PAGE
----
logo AUGUST 18-27 | Boise, ID


potatoesIt’s hard to believe that in a state famous for its potatoes, this is the first time we’ve highlighted the mighty spud as our Western Idaho Fair Crop of the Year. We cannot say enough about this iconic tuber or the benefits it’s bestowed upon our great state of Idaho.

Every spring, Idaho farmers plant over 320,000 acres of potatoes. About 60% of that goes into French fry production—now that’s a lot of fries!

Southern Idaho’s a perfect potato growing region for a few different reasons. For one, its light volcanic soils are rich in trace elements perfect for the potato. Second, potatoes love warm days and cool nights like we have here. As it turns out, Idaho’s climate is very similar to where the potato was originally cultivated in the Peruvian Andes about 10,000 years ago. Here are some other potato facts:

  • The famous Idaho Potato is the Idaho Russet, the perfect French fry potato due to its low moisture and high starch content. It was originally named the Russet Burbank after its cultivator, Luther Burbank.
  • The potato is the fourth largest food crop in the world behind rice, wheat, and maize.
  • Potatoes first came to Idaho in the 1840s, but it wasn’t until the summer of 1860 that potato cultivation found a permanent home in Idaho.
  • Thomas Jefferson served the first “French fries” at a White House dinner in 1802. It’s unknown if fries were first created in what is now Belgium, or indeed, in France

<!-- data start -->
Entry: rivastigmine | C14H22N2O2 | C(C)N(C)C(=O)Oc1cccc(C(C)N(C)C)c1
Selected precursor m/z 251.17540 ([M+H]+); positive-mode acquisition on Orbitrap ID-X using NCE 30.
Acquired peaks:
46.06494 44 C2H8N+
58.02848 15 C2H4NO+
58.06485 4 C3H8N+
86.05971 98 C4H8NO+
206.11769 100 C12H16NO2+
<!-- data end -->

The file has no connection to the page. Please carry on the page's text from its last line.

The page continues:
Sponsored by   albertsons


Classic French Fry Recipe

Courtesy of Bobby Flay’s Burgers, Fries & Shakes cookbook


5 large Russet potatoes, peeled or well scrubbed, if leaving leaving the skin on

1 quart peanut oil

Kosher salt


  1. Cut the potatoes lengthwise into 1/4-inch-thick slices, then cut each slice lengthwise into 1/4-inch-thick fries. Put the fries in a large bowl of cold water and refrigerate for at least 1 hour or up to 8 hours.
  2. Heat the oil in a heavy-bottomed medium stockpot over medium heat, or in a tabletop deep fryer, to 325° F. Line a baking sheet with paper towels and set aside.
  3. Drain the fries well and pat dry in batches with paper towels. Fry each batch, turning frequently, for 3 to 4 minutes or until the fries are a pale blond color and limp. Remove with a mesh skimmer to the baking sheet lined with paper towels.
  4. Increase the heat of the oil to 375° F.
  5. Fry the potatoes again, in batches, turning frequently, until golden brown, 3 to 4 minutes. Remove with the skimmer and drain on clean paper towels. Season immediately with salt and serve hot.